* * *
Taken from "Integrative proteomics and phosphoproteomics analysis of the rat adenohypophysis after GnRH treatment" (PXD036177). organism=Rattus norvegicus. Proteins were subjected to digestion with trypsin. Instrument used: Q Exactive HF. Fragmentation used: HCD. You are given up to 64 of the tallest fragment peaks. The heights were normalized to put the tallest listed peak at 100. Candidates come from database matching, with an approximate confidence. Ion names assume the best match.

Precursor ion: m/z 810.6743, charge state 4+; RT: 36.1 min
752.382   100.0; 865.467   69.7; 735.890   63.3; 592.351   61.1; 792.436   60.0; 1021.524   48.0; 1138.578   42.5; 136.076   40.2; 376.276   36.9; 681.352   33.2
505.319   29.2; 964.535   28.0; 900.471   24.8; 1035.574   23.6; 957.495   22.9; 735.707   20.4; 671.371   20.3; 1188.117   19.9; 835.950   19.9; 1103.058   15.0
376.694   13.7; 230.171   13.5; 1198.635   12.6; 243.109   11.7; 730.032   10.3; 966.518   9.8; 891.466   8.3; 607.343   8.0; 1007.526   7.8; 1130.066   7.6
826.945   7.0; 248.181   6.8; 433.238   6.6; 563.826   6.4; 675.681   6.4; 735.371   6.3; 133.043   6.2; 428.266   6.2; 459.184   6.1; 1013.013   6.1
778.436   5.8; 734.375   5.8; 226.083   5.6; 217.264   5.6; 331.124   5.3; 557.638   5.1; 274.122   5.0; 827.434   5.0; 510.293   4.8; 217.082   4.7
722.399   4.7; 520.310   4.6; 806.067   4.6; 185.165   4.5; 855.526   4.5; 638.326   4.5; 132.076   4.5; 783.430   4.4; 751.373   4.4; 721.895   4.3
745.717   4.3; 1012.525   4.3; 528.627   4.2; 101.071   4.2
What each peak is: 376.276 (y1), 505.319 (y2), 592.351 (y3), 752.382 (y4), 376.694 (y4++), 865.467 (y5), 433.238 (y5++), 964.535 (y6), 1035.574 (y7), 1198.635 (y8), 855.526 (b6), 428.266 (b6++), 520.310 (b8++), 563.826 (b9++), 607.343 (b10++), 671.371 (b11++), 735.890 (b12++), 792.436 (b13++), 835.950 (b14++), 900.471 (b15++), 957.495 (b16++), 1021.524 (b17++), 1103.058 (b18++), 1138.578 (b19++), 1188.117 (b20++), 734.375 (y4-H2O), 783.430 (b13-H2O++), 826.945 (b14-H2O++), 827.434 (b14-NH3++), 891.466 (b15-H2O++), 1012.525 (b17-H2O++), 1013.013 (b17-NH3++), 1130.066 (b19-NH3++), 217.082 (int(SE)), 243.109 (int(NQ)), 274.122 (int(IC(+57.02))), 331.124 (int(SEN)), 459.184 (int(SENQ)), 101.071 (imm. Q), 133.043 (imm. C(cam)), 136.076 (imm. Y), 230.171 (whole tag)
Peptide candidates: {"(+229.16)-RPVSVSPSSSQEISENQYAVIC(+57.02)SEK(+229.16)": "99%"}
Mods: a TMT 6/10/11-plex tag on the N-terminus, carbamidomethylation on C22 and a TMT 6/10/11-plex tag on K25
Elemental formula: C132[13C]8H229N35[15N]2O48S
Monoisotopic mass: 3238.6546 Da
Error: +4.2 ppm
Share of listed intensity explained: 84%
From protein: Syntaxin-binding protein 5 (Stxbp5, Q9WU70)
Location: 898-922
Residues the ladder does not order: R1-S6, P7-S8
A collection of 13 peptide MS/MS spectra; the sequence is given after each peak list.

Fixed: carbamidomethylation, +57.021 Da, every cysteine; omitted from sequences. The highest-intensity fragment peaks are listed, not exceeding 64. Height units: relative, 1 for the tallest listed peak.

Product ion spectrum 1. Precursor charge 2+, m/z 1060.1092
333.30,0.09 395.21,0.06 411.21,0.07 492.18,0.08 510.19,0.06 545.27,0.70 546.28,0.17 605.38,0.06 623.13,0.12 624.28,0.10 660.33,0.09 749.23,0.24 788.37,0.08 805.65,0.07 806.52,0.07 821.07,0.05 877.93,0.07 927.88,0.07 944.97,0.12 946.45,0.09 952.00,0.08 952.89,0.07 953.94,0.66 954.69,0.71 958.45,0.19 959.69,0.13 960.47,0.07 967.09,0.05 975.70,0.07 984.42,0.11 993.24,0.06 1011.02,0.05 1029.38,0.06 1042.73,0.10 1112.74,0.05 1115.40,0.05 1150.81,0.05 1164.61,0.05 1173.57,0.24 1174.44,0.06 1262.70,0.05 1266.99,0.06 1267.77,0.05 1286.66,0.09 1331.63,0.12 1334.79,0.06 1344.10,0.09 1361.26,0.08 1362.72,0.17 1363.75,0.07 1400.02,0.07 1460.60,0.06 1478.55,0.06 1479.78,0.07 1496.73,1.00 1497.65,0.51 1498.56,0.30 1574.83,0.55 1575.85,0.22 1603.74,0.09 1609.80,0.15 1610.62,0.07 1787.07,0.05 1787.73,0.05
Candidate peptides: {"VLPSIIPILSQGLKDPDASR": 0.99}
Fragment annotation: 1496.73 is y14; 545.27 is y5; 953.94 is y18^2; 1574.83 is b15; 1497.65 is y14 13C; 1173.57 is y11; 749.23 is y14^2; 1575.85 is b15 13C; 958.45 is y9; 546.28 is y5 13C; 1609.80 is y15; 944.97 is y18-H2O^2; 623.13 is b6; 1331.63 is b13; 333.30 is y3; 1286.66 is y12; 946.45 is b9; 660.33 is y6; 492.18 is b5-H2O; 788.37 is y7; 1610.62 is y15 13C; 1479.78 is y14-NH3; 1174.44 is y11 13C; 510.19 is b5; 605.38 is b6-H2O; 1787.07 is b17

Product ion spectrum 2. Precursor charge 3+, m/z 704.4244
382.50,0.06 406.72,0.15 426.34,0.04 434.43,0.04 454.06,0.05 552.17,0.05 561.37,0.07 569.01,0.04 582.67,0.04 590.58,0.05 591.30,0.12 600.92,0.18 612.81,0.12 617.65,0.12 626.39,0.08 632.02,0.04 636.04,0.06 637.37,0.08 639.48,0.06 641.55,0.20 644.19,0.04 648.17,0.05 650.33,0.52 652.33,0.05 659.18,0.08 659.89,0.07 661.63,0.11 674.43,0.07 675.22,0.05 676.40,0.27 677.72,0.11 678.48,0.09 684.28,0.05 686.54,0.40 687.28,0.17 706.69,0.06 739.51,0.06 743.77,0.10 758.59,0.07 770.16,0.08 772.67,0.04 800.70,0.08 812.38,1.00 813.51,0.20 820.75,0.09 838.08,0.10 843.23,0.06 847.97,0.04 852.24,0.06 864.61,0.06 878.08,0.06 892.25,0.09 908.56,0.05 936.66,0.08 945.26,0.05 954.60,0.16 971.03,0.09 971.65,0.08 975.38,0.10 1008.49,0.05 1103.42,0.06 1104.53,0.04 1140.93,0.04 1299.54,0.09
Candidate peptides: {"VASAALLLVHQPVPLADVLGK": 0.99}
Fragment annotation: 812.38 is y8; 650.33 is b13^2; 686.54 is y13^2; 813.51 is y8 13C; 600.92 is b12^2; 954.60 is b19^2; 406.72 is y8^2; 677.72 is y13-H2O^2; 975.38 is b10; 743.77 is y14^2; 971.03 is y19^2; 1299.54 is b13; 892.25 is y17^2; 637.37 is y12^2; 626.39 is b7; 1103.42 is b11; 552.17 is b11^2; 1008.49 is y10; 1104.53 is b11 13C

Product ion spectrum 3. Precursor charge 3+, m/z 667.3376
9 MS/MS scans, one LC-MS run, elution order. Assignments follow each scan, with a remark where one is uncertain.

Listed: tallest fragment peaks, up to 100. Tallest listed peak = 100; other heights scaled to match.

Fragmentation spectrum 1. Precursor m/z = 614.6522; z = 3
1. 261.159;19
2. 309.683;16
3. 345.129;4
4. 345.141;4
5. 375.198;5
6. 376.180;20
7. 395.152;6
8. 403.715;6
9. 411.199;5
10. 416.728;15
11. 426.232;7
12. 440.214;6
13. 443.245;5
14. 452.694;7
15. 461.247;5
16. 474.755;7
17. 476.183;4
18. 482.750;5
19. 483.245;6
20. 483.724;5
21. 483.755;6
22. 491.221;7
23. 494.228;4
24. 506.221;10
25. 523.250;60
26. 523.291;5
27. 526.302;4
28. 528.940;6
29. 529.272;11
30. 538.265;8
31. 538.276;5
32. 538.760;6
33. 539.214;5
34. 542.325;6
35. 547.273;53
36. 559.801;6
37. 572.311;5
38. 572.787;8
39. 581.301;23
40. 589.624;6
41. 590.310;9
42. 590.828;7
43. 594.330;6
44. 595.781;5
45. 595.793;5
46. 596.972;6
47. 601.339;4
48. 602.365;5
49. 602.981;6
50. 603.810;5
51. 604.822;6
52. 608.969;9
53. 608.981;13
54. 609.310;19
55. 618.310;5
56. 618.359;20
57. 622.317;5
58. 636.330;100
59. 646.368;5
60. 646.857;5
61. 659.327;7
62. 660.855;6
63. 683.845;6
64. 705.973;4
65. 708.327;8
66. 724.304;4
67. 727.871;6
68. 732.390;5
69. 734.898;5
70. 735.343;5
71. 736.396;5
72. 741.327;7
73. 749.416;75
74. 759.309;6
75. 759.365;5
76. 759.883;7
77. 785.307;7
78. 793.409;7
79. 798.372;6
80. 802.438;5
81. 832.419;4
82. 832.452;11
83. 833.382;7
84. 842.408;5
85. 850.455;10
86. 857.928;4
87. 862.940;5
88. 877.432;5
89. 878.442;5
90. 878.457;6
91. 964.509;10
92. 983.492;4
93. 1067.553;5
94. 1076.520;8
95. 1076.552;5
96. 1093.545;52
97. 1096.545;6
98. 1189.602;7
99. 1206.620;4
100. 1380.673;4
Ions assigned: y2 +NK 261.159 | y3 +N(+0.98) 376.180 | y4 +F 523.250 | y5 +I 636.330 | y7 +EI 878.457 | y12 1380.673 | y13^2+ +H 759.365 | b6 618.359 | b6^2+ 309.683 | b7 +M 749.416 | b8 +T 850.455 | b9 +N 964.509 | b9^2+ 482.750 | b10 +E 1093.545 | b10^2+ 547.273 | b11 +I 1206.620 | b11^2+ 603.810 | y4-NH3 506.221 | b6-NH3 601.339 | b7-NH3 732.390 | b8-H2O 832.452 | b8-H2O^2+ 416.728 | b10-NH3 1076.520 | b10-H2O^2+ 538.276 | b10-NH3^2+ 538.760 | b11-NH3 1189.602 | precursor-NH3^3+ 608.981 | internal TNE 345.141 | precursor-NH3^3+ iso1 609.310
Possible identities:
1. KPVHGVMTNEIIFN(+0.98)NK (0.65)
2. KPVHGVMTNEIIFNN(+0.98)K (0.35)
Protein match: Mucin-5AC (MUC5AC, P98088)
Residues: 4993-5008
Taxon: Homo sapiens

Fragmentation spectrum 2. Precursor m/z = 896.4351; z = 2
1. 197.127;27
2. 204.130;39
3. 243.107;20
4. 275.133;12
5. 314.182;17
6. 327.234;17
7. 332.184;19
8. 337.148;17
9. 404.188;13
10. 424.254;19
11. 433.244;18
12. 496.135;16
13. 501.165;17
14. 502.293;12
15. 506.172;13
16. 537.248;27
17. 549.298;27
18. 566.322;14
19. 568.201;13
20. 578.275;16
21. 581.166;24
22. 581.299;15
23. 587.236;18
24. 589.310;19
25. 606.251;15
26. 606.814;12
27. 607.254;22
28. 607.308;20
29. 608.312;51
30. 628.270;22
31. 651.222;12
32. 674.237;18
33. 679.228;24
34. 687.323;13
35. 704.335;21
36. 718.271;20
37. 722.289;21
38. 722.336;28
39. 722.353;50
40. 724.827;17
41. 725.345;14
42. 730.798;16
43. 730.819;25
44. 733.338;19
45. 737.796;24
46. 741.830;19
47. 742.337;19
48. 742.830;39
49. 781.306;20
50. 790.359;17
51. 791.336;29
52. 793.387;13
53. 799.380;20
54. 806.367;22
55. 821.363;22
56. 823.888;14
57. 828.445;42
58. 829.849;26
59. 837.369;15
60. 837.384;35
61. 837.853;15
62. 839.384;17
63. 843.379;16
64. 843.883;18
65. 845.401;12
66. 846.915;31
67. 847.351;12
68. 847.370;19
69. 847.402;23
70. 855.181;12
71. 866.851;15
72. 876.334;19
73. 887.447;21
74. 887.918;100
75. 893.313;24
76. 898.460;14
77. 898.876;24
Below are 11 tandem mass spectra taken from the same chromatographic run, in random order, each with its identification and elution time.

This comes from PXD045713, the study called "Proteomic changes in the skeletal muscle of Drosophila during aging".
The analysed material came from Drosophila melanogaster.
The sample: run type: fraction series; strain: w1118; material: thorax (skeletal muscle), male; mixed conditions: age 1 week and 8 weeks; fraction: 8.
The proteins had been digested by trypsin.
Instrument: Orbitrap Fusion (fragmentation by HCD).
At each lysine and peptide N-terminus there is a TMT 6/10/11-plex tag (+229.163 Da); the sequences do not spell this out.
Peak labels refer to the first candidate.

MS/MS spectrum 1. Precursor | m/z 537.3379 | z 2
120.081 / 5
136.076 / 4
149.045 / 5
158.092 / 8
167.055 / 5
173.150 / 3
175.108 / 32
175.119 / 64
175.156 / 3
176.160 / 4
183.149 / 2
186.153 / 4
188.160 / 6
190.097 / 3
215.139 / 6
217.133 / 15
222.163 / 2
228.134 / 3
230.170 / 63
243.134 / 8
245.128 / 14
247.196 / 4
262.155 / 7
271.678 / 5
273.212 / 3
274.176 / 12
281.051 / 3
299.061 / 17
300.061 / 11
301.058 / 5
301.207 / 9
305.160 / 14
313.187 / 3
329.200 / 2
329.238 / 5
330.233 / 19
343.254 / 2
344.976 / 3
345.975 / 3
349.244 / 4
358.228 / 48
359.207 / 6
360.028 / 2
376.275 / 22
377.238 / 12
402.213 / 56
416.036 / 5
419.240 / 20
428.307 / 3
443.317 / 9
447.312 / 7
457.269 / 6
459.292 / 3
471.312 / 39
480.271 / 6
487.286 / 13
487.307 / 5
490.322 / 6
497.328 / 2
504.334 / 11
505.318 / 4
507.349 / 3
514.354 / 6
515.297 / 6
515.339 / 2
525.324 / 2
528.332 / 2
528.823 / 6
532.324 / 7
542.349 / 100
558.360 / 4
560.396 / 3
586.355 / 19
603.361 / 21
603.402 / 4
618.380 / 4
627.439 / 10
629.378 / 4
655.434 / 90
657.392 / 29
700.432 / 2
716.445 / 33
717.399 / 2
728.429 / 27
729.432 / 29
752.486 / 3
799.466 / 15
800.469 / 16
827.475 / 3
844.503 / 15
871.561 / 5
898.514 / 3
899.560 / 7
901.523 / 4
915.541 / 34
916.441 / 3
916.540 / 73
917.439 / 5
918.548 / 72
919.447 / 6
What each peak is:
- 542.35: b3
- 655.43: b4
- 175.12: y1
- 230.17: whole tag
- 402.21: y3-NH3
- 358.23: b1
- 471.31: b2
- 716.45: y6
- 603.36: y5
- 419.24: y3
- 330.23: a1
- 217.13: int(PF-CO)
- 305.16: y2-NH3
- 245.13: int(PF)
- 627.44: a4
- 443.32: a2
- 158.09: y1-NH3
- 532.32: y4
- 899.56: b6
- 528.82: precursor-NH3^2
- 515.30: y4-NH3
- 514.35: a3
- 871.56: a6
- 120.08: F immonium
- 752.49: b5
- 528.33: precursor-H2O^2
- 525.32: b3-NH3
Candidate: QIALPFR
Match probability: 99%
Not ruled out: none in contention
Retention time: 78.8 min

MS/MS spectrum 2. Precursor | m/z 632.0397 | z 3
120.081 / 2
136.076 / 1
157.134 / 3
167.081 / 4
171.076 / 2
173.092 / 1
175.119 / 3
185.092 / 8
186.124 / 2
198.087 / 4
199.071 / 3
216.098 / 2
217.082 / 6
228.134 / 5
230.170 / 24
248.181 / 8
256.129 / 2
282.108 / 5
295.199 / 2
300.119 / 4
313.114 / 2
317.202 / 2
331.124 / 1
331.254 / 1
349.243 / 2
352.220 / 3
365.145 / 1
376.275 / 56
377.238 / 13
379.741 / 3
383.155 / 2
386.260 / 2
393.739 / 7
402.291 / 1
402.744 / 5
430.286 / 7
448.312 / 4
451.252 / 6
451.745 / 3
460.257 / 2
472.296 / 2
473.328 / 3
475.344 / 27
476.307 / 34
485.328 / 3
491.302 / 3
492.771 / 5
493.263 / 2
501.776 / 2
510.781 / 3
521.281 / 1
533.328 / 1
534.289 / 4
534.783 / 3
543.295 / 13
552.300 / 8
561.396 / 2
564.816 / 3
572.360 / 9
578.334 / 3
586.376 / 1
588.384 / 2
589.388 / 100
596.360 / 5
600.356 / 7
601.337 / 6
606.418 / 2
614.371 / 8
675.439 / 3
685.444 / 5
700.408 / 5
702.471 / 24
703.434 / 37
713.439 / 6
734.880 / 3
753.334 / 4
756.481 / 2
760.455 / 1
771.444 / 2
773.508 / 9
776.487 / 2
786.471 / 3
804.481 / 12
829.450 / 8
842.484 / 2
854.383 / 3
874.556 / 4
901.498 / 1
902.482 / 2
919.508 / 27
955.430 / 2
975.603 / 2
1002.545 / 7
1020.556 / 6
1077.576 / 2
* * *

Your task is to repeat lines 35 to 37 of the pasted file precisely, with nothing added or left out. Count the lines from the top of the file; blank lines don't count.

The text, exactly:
2. 309.683;16
3. 345.129;4
4. 345.141;4